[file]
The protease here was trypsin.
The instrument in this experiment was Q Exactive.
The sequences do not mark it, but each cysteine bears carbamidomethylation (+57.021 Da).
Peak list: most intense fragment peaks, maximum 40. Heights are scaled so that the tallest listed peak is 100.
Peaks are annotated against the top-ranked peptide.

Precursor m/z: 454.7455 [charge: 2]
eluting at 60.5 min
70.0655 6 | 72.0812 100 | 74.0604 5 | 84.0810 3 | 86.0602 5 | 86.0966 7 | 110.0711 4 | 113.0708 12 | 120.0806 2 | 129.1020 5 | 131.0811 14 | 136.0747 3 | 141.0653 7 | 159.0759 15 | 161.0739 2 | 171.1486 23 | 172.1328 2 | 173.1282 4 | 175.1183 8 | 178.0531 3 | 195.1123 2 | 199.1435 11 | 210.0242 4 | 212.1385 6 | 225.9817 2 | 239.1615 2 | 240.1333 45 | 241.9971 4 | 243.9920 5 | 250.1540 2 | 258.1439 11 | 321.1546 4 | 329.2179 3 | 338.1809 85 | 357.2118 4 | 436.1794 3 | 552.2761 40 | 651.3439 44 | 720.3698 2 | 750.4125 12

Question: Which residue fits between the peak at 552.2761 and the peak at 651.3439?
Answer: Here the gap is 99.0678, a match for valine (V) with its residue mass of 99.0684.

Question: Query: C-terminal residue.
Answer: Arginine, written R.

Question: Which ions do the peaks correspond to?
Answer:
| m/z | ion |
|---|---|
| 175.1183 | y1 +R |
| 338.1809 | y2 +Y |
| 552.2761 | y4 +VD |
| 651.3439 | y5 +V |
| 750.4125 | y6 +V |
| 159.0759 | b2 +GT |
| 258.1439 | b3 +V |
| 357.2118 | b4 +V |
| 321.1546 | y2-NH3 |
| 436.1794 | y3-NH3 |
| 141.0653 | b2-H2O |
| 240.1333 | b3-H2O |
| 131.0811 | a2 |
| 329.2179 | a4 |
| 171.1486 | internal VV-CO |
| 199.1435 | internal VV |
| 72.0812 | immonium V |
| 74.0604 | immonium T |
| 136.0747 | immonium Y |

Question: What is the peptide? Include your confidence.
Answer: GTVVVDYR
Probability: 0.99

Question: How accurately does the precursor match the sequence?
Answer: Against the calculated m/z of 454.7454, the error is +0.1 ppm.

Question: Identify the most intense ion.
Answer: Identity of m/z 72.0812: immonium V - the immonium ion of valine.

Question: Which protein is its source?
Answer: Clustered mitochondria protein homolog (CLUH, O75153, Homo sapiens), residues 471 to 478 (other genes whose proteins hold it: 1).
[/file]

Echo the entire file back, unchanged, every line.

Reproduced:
The protease here was trypsin.
The instrument in this experiment was Q Exactive.
The sequences do not mark it, but each cysteine bears carbamidomethylation (+57.021 Da).
Peak list: most intense fragment peaks, maximum 40. Heights are scaled so that the tallest listed peak is 100.
Peaks are annotated against the top-ranked peptide.

Precursor m/z: 454.7455 [charge: 2]
eluting at 60.5 min
70.0655 6 | 72.0812 100 | 74.0604 5 | 84.0810 3 | 86.0602 5 | 86.0966 7 | 110.0711 4 | 113.0708 12 | 120.0806 2 | 129.1020 5 | 131.0811 14 | 136.0747 3 | 141.0653 7 | 159.0759 15 | 161.0739 2 | 171.1486 23 | 172.1328 2 | 173.1282 4 | 175.1183 8 | 178.0531 3 | 195.1123 2 | 199.1435 11 | 210.0242 4 | 212.1385 6 | 225.9817 2 | 239.1615 2 | 240.1333 45 | 241.9971 4 | 243.9920 5 | 250.1540 2 | 258.1439 11 | 321.1546 4 | 329.2179 3 | 338.1809 85 | 357.2118 4 | 436.1794 3 | 552.2761 40 | 651.3439 44 | 720.3698 2 | 750.4125 12

Question: Which residue fits between the peak at 552.2761 and the peak at 651.3439?
Answer: Here the gap is 99.0678, a match for valine (V) with its residue mass of 99.0684.

Question: Query: C-terminal residue.
Answer: Arginine, written R.

Question: Which ions do the peaks correspond to?
Answer:
| m/z | ion |
|---|---|
| 175.1183 | y1 +R |
| 338.1809 | y2 +Y |
| 552.2761 | y4 +VD |
| 651.3439 | y5 +V |
| 750.4125 | y6 +V |
| 159.0759 | b2 +GT |
| 258.1439 | b3 +V |
| 357.2118 | b4 +V |
| 321.1546 | y2-NH3 |
| 436.1794 | y3-NH3 |
| 141.0653 | b2-H2O |
| 240.1333 | b3-H2O |
| 131.0811 | a2 |
| 329.2179 | a4 |
| 171.1486 | internal VV-CO |
| 199.1435 | internal VV |
| 72.0812 | immonium V |
| 74.0604 | immonium T |
| 136.0747 | immonium Y |

Question: What is the peptide? Include your confidence.
Answer: GTVVVDYR
Probability: 0.99

Question: How accurately does the precursor match the sequence?
Answer: Against the calculated m/z of 454.7454, the error is +0.1 ppm.

Question: Identify the most intense ion.
Answer: Identity of m/z 72.0812: immonium V - the immonium ion of valine.

Question: Which protein is its source?
Answer: Clustered mitochondria protein homolog (CLUH, O75153, Homo sapiens), residues 471 to 478 (other genes whose proteins hold it: 1).